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Monatshefte

Volume 95, Number 3, Fall 2003 Table of Contents

(Re)Readings—New Readings / Widergelesen—Neu Gelesen

Lucien Goldmann, Pour une sociologie du roman (1964)/Soziologie des Romans (1970)

 

Renate Werner, Lucien Goldmann, Pour une sociologie du roman

 

Christian Helmreich, Lucien Goldmanns paradoxale Soziologie des Romans
It was in the late sixties and early seventies of the past century that the conception of a new sociology of literature pioneered by the unorthodox Marxist Lucien Goldmann was introduced into literary scholarship in Germany. Issues 49/50 (1966) and 71 (1970) of the very influential periodical alternative presented the new ideas on a very high intellectual level and within the context of the then current innovation of structuralism. Both issues of alternative (and later the books Soziologie des Romans and Le dieu caché [The hidden God]) were discussed emphatically in seminars and other courses at German universities. Within the framework of literary scholarship Goldmann seemed to offer a way to define the relationship between literature, literary scholarship, and society. The increasingly uncomfortable ivory tower reputation of literary scholarship was brought into fruitful contact with the impulse towards social change, while managing to elude the dichotomies of the Cold War. (HA. In German)

 

Articles

Priscilla Hayden-Roy
Refining the Metaphor in Lessing’s Erziehung des Menschengeschlechts
Abstract:
In the first 53 paragraphs of the Erziehung des Menschengeschlechts (appended to Lessing’s fourth Gegensatz, written in response to Reimarus’ fourth Fragment) Lessing employs a hermeneutical model which allows for new interpretations to be drawn from the Biblical text over time, in distinction to Reimarus’ static model, but at the same time agrees with Reimarus that interpretations which project more into the words than they can contain, are to be rejected. Both the flexibility and the restrictions characteristic of Lessing’s hermeneutical model derive from the philosophical context informing the Erziehung des Menschengeschlechts, the Wolffian notion of cognitive progression from sensate to rational representations. The nature of the Biblical “primer,” with its historical accounts and poetic language, facilitates this progression: over time the metaphorical language of the Bible is “refined,” revealing the rational truth beneath the sensate cloak. (P. H.-R.)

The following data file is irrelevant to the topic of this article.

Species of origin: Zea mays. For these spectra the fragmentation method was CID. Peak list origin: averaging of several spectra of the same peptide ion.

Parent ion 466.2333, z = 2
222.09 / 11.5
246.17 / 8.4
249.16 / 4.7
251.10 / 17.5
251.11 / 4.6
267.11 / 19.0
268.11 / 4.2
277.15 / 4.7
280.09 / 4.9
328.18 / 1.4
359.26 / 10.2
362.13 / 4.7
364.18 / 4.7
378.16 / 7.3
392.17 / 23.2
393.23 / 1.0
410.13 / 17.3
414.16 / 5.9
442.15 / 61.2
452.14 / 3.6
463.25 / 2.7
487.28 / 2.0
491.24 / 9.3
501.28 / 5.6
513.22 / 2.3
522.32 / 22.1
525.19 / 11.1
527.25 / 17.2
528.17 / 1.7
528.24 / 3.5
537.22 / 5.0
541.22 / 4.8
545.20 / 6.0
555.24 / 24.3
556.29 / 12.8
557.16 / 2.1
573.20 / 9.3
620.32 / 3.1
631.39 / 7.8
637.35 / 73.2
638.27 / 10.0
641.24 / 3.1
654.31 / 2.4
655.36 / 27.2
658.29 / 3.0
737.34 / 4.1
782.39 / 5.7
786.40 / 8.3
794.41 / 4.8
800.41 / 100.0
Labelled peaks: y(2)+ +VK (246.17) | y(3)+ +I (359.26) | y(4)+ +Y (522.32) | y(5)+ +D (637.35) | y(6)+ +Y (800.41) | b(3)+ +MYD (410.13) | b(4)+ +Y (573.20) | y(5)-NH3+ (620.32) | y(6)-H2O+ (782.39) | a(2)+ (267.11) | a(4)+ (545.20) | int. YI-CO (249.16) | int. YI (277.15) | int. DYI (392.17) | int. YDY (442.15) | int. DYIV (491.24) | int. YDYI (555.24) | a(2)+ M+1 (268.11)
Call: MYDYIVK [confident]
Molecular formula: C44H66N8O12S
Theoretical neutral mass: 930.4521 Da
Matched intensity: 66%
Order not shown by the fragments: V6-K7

Axel Spree
Cassirers Baumgarten
Abstract:
The article investigates Ernst Cassirer’s reading of Alexander Gottlieb Baumgarten against the backdrop of present discussions of Baumgartens Aesthetica, focusing on Cassirers account of the concept of “extensive clarity.” Firstly, Baumgarten’s introduction of this concept to the rationalistic system of degrees of knowledge is shown to be his specific achievement in the fields of aesthetics. Only through this specific form of perfection, aesthetics as a science of the “inferior faculties” of knowledge could be justified in rationalistic terms. Secondly, Cassirer’s presentation of Baumgarten’s philosophy in his Freiheit und Form, The Philosophy of the Enlightenment, and in Essay on Man is examined. It is argued that Cassirer neglects this specific achievement of Baumgarten, presenting him merely as a preliminary stage on the way to Kant’s aesthetics. Therefore, strong assertions of a resemblance between the theories of Cassirer and Baumgarten (which can be found in present philosophical discussions) have to be rejected. (AS. In German)